“There is no way a constitutional amendment would be required to do this kind of gaming,” Lear summed up.
Stan Cave, an attorney who has led TFF's efforts against HHR, disagreed.
“As you look at the bill you're about to vote on, compare the language of that bill to what the Supreme Court said pari-mutuel wagering was,” Cave said. “And then ask yourself the question 'Does the language in the bill satisfy, or is it consistent with the definition of pari-mutuel wagering explained by the Kentucky Supreme Court?' If it's not, it's unconstitutional. It's no giant leap of logic. A six-year-old could do the exercise. The language in the bill does not compare, at all, remotely, in the slightest, with the language that the Supreme Court said constituted pari-mutuel wagering. Thus, this bill is unconstitutional.”
Thayer took umbrage with the way Cothran and Cave framed their arguments.
“I was sworn in [to the Senate] 18 years ago today,” Thayer said. “And I've never seen testimony that insulted an entire industry more than what I've heard here today. This testimony was overtly specious. By that I mean superficially plausible but actually wrong.”
At this point Thayer asked Lear to be granted the floor for a rebuttal. Lear reiterated his points about the 1931 court precedent and then went off on a tangent about how HHR is not a game of chance like a lottery, because HHR incorporates elements of handicapping skill on the part of players.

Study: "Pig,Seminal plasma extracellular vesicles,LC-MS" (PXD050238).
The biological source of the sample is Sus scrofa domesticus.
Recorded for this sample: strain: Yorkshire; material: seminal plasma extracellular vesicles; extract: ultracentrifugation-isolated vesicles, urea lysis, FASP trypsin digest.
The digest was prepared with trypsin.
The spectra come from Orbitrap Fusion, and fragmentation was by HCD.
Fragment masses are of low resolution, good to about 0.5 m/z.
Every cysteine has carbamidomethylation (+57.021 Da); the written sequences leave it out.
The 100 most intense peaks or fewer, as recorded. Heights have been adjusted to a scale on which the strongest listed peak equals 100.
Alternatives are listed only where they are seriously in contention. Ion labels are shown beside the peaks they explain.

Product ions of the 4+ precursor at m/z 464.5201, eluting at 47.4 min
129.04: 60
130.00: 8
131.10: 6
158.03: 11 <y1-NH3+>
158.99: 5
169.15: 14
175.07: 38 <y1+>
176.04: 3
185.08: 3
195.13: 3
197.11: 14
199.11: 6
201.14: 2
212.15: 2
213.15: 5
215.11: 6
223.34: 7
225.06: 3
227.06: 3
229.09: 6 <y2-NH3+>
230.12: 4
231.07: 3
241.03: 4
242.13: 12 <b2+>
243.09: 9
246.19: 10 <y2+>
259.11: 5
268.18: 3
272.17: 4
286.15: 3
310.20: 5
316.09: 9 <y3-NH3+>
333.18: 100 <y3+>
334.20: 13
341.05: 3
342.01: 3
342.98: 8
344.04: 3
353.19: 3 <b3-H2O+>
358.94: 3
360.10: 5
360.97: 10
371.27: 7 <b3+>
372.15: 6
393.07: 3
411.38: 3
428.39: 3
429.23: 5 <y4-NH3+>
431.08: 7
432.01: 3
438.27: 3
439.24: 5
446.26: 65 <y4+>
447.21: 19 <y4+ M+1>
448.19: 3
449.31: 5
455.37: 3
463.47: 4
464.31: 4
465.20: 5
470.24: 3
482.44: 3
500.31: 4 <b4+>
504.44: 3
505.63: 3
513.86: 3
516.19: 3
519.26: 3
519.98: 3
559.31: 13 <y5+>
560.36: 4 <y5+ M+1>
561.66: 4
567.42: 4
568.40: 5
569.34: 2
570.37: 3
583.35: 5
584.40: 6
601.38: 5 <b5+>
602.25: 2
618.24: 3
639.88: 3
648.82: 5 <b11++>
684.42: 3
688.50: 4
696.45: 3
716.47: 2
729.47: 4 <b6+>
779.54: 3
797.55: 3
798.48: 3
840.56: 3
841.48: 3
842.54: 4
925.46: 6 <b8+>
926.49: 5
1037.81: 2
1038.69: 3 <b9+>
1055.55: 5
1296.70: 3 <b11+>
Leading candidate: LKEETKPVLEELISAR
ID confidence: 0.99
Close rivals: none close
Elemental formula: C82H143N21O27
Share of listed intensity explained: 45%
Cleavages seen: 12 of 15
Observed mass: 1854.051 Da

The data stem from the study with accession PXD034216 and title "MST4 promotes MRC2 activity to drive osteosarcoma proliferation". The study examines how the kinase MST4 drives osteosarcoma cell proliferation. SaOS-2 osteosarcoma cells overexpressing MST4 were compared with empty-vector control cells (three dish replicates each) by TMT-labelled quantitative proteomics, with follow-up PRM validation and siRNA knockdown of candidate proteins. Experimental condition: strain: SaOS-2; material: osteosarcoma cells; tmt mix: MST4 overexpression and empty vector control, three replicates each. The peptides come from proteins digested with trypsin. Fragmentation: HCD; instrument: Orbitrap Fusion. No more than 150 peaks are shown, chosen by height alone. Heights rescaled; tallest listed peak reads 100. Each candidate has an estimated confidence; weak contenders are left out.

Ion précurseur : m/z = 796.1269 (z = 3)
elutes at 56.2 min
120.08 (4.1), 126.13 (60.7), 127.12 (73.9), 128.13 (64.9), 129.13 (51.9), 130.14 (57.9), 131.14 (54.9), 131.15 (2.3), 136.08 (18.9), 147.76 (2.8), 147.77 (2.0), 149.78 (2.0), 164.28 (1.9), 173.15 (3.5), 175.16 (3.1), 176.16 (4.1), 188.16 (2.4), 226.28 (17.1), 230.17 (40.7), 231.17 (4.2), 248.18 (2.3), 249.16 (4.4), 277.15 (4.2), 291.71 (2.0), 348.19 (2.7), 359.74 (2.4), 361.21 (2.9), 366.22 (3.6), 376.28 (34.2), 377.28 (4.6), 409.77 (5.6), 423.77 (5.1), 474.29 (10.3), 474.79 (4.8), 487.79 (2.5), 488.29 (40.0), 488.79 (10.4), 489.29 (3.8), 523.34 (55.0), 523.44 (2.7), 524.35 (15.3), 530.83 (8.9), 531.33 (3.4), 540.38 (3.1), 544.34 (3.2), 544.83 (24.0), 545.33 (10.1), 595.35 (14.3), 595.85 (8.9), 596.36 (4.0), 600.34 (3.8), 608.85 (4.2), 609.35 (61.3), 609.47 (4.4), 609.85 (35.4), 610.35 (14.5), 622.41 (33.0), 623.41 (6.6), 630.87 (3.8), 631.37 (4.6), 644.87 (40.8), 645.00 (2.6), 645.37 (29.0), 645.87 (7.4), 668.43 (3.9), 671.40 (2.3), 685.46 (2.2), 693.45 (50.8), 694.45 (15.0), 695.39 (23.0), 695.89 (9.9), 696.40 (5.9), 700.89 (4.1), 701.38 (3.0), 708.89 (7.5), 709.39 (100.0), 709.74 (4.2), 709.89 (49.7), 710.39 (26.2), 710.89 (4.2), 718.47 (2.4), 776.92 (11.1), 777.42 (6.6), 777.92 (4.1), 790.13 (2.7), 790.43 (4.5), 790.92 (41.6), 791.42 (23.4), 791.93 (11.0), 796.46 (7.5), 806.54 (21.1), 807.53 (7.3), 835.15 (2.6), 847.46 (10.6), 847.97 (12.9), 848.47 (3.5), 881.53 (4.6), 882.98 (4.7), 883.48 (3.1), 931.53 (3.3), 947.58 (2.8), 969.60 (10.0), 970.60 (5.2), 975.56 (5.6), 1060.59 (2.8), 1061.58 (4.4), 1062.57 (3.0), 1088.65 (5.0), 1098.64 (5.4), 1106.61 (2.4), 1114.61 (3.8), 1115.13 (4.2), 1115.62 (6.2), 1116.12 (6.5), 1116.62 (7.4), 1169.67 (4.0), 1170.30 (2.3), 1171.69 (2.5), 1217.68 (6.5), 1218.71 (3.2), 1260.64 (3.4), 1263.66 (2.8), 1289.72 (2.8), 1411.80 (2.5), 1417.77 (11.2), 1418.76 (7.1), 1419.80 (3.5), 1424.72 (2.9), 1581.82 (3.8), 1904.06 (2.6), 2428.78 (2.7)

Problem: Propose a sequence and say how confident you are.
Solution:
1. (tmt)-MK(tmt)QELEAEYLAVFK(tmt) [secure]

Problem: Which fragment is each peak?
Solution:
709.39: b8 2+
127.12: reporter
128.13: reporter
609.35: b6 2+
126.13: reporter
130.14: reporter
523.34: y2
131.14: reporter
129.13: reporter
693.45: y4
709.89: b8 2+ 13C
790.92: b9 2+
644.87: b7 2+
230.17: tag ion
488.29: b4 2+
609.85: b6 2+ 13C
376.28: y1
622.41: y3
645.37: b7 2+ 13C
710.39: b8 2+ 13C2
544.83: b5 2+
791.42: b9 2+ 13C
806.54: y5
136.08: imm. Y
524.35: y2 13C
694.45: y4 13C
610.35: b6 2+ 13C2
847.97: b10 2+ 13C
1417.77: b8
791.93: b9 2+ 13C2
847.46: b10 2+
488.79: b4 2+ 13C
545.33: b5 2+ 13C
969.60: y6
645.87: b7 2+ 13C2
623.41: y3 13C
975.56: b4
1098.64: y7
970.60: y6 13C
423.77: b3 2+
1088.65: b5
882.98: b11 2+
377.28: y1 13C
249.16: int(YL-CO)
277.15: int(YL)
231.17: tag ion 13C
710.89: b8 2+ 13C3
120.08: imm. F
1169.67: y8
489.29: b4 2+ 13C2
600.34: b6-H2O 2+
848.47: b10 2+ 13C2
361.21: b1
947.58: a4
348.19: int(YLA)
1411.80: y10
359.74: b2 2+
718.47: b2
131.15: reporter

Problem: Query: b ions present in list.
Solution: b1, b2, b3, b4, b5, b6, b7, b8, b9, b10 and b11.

Schickel politely cut the attorney short when Lear began to list off the various handicapping skill features of HHR before giving Cave a last word prior to the vote.
“I'd just like you to remember: Who's won in the Court of Appeals? Who's won unanimously in the Supreme Court–twice? Who's won unanimously in petitions for rehearing?” Cave asked rhetorically. “TFF. I have no incentive to misrepresent to you what The Jockey Club case says or what the law concerning pari-mutuel wagering is. This bill is unconstitutional. It violates Section 226 of the constitution.”
Lear then interjected: “Mr. Chairman, may I just say, you just heard from the only person in the world that believes TFF won the first decision at the Kentucky Supreme Court.”
Passage appeared to be unanimous among committee members whose votes were audible, although several Senators whose names were called appeared not to respond or did not make audible responses during the roll call.